I never really set out to be environmentally conscious–not that I don’t like the idea, of course, just that other priorities . . . well, took priority.
(In fact, I griped in a previous post about the intersection of environmentalism and feminism.)
But I was reflecting on our household this morning, and realized that if you aggregated all of the data, I would imagine that our family’s environmental impact is probably in the very lowest strata (for Americans, anyway, but that’s another post) of energy and resource use.
We have two cars, yes, but my husband works from home and I try to spend as little time in the car as possible. (Not for environmental reasons, but mostly because I think the other half of that lovely little Mormon phrase about home being a heaven on earth should be about car trips with kids giving you a preview of . . . a different kingdom.) So we average less than three tanks of gas per month between the two of us.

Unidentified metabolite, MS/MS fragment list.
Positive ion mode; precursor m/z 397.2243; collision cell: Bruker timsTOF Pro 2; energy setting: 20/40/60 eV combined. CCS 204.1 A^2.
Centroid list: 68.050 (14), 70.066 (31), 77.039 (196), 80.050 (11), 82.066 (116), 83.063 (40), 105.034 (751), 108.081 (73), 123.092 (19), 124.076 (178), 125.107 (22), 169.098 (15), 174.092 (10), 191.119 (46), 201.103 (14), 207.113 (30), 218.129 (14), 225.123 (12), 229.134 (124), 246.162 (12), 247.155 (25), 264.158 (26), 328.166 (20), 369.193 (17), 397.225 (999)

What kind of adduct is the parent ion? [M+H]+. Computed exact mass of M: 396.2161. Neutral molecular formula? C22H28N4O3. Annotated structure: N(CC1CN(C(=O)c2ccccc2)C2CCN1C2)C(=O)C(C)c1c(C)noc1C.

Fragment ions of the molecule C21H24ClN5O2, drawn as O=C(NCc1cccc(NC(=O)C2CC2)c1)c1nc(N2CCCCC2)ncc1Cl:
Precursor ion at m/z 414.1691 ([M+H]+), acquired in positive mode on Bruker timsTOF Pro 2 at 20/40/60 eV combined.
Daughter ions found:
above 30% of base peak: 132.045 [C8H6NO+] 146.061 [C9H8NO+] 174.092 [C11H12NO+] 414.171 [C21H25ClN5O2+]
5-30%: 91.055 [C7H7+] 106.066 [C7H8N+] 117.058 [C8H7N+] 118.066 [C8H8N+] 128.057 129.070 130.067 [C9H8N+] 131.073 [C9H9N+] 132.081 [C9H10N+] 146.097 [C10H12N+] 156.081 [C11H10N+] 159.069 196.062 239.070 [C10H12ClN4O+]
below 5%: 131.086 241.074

I bought a bunch of those re-usable grocery bags. Not to save the planet, but to save my children from the spray of profanity that accompanies the spray of pickle juice when those wafer-thin plastic bags break over the wood floor. (The plastic bags that do make it into this house are re-used as trash bags.)
We don’t buy many processed foods. (I’m too cheap. And lots of sodium makes me feel oogy.)
We don’t eat a lot of meat. (Although there’s usually a little in each meal. That’s just a personal preference thing.)
We’ve filmed our windows and are replacing the roof in a color so light that we had to plead with the HOA to permit it . . . not to save the whales, but because we’ve already had over a month of +/-100 degree days this year. (If I knew what the emoticon for “ugh” was, I’d use it here. That, or despair.)
We buy lots of things used (books, a washing machine, homeschooling materials, a rug for the living room, yet another bookcase) because I’m cheap and craigslist is fun.
And while I was tinkering around online, exploring the wonders of deregulated energy, I discovered that we could have 100% renewable energy for a whopping extra 10$/month. So that was the one environmentally correct decision that I made at personal expense but, good grief, it’s only 10 dollars. It felt churlish to go with coal when given that option.
So here’s the punchline: I’m guessing we use fewer resources than 80-90% of Americans, despite our larger-than-average house, family, and financial resources. And it isn’t because of an ideological commitment. So what does this imply for efforts to protect our natural resources?